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Colin Kaepernick is ready to stand up for what he believes in -- or sit down for it, as the case may be.
The 49ers quarterback intends to take on racial prejudice in America by remaining seated during the country's national anthem, as he did at an exhibition game in San Francisco on Friday night.
"I am not going to stand up to show pride in a flag for a country that oppresses black people and people of color," Kaepernick, 28, said in a statement. "To me, this is bigger than football and it would be selfish on my part to look the other way. There are bodies in the street and people getting paid leave and getting away with murder."
He continued, "This is not something that I am going to run by anybody. I am not looking for approval. I have to stand up for people that are oppressed. ... If they take football away, my endorsements from me, I know that I stood up for what is right."
It's a strong statement on a complicated issue, and responses have been split. The 49ers gave a statement that supported Kaepernick's right to take those actions, but not necessarily the actions themselves.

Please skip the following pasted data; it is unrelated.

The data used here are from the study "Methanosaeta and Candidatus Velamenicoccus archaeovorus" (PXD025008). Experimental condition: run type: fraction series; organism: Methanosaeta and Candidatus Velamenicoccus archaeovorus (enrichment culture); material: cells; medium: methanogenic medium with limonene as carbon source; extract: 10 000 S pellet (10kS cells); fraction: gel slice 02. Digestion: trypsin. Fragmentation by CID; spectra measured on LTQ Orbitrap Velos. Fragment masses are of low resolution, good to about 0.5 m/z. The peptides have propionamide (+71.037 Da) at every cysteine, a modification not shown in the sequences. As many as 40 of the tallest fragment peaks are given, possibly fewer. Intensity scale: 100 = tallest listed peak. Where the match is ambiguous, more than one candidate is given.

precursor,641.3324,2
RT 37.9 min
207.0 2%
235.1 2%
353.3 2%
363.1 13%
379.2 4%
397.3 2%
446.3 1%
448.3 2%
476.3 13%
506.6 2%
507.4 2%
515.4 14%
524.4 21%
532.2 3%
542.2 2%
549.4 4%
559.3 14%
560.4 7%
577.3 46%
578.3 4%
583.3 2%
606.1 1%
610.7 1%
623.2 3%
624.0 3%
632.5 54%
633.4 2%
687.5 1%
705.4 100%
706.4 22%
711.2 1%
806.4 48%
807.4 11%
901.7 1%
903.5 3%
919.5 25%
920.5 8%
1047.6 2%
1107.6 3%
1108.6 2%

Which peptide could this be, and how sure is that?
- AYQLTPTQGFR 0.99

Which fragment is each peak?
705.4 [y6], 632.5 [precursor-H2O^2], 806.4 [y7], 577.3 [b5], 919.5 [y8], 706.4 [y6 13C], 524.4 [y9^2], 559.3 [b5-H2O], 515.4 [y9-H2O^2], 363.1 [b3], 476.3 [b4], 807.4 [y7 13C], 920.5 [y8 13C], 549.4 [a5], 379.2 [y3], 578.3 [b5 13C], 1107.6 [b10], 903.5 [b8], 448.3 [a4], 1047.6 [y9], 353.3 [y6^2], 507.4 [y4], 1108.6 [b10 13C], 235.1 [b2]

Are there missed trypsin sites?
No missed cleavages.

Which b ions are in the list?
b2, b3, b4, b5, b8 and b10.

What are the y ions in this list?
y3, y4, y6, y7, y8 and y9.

"The national anthem is and always will be a special part of the pre-game ceremony," the statement read. "It is an opportunity to honor our country and reflect on the great liberties we are afforded as its citizens. In respecting such American principles as freedom of religion and freedom of expression, we recognize the right of an individual to choose to participate, or not, in our celebration of the national anthem."
Meanwhile, some angry fans took the "opportunity" to burn Kaepernick's jersey, calling him a "disgrace." Footage can be seen on Twitter and YouTube.
And others simply tried to deflect the awkward moment with humor.
As NBC Sports pointed out, elite athletes have been criticized for not speaking out against issues that affect their communities. To that end, Kaepernick's action represents a course-correction of sorts.
The question remains if Kaepernick chose the appropriate time, place, and symbol to make that statement — and whether his message will hit its target.